7 de 7
Technology Acquistion, De-Regulation and Competitiveness: A Study of Indian Automobile Industry.
Narayanan, K
Research Policy, University of Sussex, Brighton, North - Holland - Amsterdam
Research Policy Vol. 27 No 2 June (1998) página 215 - 228
AUTOMOBILE INDUSTRYTECHNOLOGY ACQUISITIONINDIADE-REGULATION
Servicio de referencia sección de publicaciones periódicas, Biblioteca "Dr. Nectario Andrade Labarca"
Ingles
RRP-009-007
This paper attempted to analyse the effects of de-regulation policy, introduced in India during the mid 1980s, on technology acquisition and competitiveness [defined in terms of market share changes] in the Indian automobile industry during the 1980s. Following evolutionary theoretical framework, the paper argues that asymmetry among firms in terms of technology acquisition [through technology acqusition is largely due to differences in the firms ability to bring about technological paradigma and trajectory shifts. The results of the econometric exercise support the view that, even in anera of capacity licensing, development of competitive skills crucially depended upon the ability to build specific technology trajectory advantages. This is achieved by successfully complementing imported technology with in-house technological efforts. Competitiveness in a de-regulated regime would, however, depend upon the ability of the firm to bring about technological paradigm shifts. New firms who depended on intra-firm transfer of technology and firms with in-house R and D efforts, to accomplish paradigm shifts, appear more successful. Further, in a liberal regime, advantage of vertical integration over sub-contracting also appear to be important in the determination of competitiveness.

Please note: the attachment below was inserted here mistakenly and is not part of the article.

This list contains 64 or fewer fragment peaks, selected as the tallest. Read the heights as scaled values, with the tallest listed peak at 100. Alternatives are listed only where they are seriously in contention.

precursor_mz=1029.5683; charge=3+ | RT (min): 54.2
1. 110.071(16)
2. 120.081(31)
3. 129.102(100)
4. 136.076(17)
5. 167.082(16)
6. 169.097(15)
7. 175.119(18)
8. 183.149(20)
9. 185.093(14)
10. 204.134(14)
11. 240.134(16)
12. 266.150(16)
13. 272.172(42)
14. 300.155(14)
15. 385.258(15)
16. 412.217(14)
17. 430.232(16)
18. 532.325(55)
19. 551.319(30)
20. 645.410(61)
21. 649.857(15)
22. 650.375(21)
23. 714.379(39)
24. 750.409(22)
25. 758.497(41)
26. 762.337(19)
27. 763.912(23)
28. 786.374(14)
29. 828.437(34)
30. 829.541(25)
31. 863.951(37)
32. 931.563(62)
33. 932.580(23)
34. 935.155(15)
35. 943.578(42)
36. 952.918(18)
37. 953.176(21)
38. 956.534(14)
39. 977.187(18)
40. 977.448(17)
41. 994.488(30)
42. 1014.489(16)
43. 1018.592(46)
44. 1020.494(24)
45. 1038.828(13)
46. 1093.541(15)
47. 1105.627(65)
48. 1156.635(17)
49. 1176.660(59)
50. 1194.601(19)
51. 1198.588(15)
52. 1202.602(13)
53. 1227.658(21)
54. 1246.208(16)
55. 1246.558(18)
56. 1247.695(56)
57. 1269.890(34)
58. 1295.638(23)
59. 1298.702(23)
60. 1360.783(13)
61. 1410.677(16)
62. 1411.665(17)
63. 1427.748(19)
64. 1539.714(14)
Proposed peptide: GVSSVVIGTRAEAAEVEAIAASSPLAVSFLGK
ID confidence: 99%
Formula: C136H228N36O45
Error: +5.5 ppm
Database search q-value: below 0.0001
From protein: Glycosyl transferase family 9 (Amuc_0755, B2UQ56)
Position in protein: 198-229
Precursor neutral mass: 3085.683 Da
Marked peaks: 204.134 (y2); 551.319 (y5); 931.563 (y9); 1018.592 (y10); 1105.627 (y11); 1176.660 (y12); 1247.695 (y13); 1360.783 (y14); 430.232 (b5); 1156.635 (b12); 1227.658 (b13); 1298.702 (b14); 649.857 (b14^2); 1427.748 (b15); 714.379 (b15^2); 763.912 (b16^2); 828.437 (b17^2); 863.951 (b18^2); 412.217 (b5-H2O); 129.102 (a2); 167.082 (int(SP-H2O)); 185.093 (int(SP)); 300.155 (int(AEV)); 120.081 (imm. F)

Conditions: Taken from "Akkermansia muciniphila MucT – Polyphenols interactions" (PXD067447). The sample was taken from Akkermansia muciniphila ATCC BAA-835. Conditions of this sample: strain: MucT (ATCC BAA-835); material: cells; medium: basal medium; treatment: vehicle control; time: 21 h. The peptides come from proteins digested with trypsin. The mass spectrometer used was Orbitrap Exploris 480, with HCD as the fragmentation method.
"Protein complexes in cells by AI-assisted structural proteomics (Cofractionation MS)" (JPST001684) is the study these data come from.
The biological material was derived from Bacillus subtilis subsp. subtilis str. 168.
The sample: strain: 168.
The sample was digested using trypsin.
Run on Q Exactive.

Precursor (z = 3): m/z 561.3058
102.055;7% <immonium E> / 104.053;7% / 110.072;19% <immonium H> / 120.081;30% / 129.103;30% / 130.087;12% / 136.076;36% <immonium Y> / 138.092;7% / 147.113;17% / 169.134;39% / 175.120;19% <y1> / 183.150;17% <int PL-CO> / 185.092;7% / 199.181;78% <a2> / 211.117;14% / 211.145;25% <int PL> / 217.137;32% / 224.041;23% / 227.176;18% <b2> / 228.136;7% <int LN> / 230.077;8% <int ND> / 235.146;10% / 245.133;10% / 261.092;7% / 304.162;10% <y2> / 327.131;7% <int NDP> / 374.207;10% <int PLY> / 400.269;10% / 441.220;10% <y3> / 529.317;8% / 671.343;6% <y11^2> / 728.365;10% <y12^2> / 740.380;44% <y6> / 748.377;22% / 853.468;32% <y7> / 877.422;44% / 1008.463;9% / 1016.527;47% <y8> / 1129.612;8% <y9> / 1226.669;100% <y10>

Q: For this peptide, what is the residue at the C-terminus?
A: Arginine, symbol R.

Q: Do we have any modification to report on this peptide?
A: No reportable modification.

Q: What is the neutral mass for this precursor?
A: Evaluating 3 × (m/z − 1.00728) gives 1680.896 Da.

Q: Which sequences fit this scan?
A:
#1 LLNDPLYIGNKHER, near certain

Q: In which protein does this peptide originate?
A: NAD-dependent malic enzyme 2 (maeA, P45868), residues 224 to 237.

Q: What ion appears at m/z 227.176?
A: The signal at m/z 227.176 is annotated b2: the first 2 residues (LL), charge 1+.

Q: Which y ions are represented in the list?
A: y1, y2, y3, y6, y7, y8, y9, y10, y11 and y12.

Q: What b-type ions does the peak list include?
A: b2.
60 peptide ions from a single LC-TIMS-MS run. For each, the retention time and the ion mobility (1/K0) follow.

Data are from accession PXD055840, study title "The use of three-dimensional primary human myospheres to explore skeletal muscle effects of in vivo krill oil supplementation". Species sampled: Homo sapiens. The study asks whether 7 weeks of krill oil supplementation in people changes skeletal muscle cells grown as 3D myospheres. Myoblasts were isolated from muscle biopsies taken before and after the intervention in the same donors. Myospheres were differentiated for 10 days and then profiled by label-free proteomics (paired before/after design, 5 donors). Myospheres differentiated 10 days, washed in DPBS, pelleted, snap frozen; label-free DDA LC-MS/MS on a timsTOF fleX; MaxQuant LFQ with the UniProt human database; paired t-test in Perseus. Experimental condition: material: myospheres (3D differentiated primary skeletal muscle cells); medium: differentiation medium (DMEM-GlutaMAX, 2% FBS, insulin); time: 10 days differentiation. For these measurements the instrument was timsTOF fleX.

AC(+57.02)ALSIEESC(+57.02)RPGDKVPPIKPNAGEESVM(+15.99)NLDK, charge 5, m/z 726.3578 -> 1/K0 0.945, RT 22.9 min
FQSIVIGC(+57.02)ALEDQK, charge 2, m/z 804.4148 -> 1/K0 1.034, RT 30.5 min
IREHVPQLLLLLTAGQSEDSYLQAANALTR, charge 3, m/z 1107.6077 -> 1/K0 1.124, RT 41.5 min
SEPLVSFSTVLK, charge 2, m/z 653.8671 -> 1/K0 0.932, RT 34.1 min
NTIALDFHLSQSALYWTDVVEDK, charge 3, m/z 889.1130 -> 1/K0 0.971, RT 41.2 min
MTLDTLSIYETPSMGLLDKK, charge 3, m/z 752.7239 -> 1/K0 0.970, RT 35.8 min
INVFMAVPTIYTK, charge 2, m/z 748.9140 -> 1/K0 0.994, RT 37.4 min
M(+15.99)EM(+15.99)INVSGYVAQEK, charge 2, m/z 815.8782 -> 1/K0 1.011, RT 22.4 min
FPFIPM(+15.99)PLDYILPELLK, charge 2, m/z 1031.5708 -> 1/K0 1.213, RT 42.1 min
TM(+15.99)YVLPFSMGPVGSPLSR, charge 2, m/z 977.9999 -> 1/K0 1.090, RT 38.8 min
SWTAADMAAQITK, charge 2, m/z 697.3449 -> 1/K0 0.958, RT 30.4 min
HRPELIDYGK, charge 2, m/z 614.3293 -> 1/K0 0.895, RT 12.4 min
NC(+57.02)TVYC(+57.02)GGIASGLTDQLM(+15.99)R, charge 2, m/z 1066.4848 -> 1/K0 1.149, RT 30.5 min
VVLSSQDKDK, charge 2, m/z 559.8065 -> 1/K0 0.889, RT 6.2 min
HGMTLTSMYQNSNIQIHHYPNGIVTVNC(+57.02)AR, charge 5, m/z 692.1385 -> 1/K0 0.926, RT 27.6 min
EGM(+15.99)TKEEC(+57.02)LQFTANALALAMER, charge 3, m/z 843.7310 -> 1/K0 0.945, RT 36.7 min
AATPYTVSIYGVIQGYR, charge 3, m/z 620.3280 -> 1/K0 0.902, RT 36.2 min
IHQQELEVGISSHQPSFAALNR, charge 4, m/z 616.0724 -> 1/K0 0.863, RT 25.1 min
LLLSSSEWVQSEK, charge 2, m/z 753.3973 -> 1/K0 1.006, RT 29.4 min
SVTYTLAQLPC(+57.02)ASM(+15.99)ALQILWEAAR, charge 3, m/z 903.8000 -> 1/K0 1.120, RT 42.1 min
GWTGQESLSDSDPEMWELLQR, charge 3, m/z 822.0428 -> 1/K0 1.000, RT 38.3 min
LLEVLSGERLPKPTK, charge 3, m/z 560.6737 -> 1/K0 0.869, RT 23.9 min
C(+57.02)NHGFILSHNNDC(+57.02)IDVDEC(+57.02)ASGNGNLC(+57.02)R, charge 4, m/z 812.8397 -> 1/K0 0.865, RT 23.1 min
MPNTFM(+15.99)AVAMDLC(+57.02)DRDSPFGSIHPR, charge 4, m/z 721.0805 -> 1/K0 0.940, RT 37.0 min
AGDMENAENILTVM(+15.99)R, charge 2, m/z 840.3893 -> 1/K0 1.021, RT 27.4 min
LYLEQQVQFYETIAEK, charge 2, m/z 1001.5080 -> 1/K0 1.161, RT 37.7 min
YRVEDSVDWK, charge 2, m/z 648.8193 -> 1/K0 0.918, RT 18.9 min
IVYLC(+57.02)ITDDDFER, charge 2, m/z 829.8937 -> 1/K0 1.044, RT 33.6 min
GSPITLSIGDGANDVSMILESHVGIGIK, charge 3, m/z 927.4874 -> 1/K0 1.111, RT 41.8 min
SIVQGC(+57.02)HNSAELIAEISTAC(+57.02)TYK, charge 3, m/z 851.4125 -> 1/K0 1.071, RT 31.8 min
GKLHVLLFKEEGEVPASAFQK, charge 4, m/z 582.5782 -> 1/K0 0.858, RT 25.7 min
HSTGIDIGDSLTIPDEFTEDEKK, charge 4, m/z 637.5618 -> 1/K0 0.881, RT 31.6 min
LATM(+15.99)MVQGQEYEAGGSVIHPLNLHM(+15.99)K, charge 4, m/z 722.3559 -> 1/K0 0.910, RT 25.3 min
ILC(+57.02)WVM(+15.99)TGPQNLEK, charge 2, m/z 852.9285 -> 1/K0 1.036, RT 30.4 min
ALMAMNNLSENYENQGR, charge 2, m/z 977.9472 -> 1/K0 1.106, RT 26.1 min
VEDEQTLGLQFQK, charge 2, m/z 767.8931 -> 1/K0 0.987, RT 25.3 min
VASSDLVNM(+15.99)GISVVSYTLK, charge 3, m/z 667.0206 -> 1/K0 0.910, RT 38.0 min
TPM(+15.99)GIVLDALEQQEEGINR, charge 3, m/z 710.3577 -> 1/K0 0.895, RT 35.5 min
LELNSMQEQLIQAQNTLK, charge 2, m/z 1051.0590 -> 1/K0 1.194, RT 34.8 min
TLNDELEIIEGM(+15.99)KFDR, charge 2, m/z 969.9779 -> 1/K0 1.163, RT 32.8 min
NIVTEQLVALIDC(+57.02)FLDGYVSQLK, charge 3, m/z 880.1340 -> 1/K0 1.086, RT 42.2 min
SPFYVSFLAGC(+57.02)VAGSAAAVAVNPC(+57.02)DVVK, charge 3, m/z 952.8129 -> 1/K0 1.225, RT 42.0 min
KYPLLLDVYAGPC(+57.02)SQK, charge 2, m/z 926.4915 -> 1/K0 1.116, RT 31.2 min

Los resultados en: Libros Tesis Revistas Gacetas Videos
Búsqueda sobre: RRP-009 EN REGISTRO INTERNO ,
Registros: del 1 al 7 de 7